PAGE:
Who won Wednesday night’s presidential debate? Social Media. Twitter logged in more than 11 million tweets during the 90-minute exchange between President Obama and his Republican opponent Mitt Romney. According to Google, people searched a number of terms and issues during the debates, most frequently Simpson-Bowles, Dodd-Frank, "who is winning the debate" and Big Bird. Referring to federal subsidies he would eliminate if elected president, Romney mentioned Big Bird when he said he would cut funding to PBS, which broadcasts “Sesame Street.” Simpson-Bowles is the federal debt reduction proposal that would have required a combination of spending cuts and tax increases. The bipartisan commission formed to come up with a solution to the federal debt fell short of enough votes to send the bill to Congress. Obama signed the Dodd-Frank bill into law in 2010, expanding federal oversight of financial regulation of banks. Twitter reported that Romney’s reference to Big Bird and some heated exchanges with debate moderator Jim Lehrer, a news anchor for PBS, drove some of the heaviest traffic of the evening.
The biggest Twitter response of the evening (158,690 tweets in just one minute) came when Lehrer, who seemed frustrated much of the evening by the candidates’ unwillingness to heed to time limits on their responses, cut off Romney who wanted to control what the next topic would be by saying, “Let’s talk about…” and Lehrer replied, “Let’s not.” In fact, the site said, the debate drove more traffic than any other political event in Twitter history.
While residents of other nations have seen the practical benefits of social media to exchange political views, build support for an issue and quickly report arrests of dissidents and the occurrence of natural disasters, Americans have more often used social media to, well, be social with friends and family. The real-time exchanges and quick access to research have made it easier for the citizenry to engage in lively discussions about political and social concerns and give candidates a sense of what really is on voters’ minds.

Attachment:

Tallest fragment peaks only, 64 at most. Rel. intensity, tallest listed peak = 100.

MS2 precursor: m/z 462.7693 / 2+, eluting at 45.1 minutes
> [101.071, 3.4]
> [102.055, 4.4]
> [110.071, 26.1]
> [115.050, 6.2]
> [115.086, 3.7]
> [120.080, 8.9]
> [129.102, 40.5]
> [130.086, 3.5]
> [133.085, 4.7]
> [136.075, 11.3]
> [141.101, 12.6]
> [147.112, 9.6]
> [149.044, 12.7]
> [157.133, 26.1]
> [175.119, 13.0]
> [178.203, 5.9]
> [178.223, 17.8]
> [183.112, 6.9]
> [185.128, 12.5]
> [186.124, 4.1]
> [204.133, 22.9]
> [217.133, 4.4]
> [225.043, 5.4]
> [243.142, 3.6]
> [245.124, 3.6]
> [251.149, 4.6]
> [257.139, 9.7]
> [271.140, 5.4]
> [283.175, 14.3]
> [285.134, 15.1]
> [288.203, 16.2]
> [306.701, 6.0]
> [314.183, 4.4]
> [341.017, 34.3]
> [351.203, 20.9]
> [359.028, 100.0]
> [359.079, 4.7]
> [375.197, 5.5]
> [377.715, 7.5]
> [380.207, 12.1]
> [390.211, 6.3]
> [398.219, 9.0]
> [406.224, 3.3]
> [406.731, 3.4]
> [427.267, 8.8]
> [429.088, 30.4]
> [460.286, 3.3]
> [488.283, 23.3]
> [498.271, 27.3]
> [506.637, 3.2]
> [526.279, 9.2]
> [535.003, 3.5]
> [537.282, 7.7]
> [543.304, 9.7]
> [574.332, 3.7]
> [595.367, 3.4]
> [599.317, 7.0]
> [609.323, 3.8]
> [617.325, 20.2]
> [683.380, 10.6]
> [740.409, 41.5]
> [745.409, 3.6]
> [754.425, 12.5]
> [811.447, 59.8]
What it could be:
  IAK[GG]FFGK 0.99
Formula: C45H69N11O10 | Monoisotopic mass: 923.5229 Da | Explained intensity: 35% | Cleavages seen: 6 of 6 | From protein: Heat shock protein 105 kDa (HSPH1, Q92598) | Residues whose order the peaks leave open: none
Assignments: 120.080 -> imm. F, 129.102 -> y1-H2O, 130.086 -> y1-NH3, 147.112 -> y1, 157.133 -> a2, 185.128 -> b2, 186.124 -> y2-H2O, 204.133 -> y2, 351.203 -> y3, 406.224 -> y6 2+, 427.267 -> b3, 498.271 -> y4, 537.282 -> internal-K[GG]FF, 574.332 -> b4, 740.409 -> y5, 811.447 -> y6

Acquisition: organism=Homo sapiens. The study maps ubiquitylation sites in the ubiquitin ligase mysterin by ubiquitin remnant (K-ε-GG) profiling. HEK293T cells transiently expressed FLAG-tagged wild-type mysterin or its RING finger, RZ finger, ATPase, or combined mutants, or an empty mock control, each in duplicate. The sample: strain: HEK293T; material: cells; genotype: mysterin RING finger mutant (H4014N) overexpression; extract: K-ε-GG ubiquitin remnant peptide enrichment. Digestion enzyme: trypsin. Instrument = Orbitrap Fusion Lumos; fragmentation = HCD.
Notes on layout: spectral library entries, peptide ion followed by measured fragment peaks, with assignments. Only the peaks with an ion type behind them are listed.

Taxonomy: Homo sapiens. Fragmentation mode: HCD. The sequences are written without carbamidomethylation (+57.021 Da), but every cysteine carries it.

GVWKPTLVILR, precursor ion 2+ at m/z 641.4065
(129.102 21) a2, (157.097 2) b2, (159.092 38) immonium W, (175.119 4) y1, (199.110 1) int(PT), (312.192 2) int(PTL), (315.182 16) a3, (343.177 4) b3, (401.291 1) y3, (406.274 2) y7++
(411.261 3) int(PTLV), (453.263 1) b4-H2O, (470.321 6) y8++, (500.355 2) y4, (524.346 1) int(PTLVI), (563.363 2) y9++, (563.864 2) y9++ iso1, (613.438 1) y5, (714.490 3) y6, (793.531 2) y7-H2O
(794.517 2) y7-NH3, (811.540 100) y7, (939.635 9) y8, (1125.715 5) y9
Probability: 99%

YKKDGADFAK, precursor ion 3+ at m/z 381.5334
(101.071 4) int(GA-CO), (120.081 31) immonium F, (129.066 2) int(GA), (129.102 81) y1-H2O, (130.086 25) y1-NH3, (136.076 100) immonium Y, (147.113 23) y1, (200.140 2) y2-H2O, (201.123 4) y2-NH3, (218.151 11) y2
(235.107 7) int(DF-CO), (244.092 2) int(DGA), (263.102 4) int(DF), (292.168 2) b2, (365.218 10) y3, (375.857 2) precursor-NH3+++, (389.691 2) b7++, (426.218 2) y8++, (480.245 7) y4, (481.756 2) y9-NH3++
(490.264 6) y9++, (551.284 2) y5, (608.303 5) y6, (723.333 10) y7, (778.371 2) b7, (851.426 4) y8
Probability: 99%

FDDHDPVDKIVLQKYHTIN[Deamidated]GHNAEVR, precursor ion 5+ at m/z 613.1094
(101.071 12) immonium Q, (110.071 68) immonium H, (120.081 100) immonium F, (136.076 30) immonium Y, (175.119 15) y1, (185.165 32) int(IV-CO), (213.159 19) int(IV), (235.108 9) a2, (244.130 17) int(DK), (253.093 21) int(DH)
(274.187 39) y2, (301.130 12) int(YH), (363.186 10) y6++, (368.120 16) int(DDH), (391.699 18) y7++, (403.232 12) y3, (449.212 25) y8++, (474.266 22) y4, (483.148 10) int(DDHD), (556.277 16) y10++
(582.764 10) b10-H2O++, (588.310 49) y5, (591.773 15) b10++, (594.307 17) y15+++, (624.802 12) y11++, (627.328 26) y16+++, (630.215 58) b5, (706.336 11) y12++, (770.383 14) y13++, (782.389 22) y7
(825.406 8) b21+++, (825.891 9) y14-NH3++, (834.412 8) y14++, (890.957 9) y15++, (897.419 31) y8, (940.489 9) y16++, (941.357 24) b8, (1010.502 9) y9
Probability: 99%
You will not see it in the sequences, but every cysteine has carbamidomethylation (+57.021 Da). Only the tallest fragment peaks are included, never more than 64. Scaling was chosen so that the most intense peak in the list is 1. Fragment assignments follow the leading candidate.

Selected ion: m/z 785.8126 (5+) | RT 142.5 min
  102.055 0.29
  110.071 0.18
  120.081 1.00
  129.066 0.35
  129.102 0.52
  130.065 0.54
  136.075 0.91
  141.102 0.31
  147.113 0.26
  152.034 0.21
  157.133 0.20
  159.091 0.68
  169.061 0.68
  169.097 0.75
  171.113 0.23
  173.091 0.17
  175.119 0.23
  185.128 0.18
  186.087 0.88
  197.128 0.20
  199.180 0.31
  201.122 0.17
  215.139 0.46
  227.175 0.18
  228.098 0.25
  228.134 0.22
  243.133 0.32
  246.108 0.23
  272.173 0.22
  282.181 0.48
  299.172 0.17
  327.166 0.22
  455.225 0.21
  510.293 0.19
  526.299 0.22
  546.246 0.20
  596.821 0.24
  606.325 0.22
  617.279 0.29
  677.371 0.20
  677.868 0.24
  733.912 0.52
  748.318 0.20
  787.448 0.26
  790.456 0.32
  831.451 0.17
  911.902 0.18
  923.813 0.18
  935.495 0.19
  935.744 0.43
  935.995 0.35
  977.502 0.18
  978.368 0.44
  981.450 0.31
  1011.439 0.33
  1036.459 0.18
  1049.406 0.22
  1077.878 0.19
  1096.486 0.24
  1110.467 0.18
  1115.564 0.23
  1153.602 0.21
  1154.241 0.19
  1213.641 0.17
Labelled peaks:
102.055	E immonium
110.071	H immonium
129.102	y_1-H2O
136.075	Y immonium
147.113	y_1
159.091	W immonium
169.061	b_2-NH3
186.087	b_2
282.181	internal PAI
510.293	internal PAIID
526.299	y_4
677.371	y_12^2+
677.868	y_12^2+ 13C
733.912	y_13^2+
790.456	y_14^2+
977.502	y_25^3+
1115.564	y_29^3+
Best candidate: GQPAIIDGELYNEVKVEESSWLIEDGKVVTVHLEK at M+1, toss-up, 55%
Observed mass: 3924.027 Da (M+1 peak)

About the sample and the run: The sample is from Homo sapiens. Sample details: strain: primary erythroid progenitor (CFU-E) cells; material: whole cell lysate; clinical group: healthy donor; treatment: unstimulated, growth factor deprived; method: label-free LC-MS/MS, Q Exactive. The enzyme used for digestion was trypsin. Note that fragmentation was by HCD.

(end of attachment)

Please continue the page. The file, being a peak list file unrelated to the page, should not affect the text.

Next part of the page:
"People still use old media to watch the debates, but they use social networks and other new media to have influence, voice opinions and be involved," Scott Talan, an assistant professor of communication at American University who studies social media and politics, told The Associated Press (AP).
"Old media is not dead; it's growing. But now we have more people involved and engaged because of digital means." According to the AP, the debate was the fourth most tweeted telecast of any kind, coming in just behind the most recent Grammy awards, MTV's Video Music Awards and the Super Bowl, according to William Powers, director of the Crowdwire, an election project of the social analytics firm Bluefin Labs.
The project found 55 percent of the social comments about the debate were made by women, 45 percent by men. Facebook reported Romney was mentioned 11 percent more during the debate than Obama, but did not say what percentage was favorable. The site said the most mentioned topics were jobs, taxes, ObamaCare (health care reform) and insurance. And there’s an app being tested to gauge reaction to all the scheduled presidential debates. According to Futurity, more than 175 political science professors nationwide have registered some 12,000 students to field test the real-time polling app, developed by researchers at the University of California, Davis, the University of Maryland, and the University of Arkansas, Little Rock. “Most polling is done after a debate occurs,” Amber Boydstun, assistant professor of political science at UC Davis and co-developer of the app, called React Labs: Educate, said on the site. “There is very little data in the political science world that deals with real-time reaction, and this will help us get that information.” The app allows viewers to sign in on their phones or computers to register agreement or disagreement and other reactions to candidates’ arguments, including whether they believe a candidate is dodging an issue or putting a spin on the facts.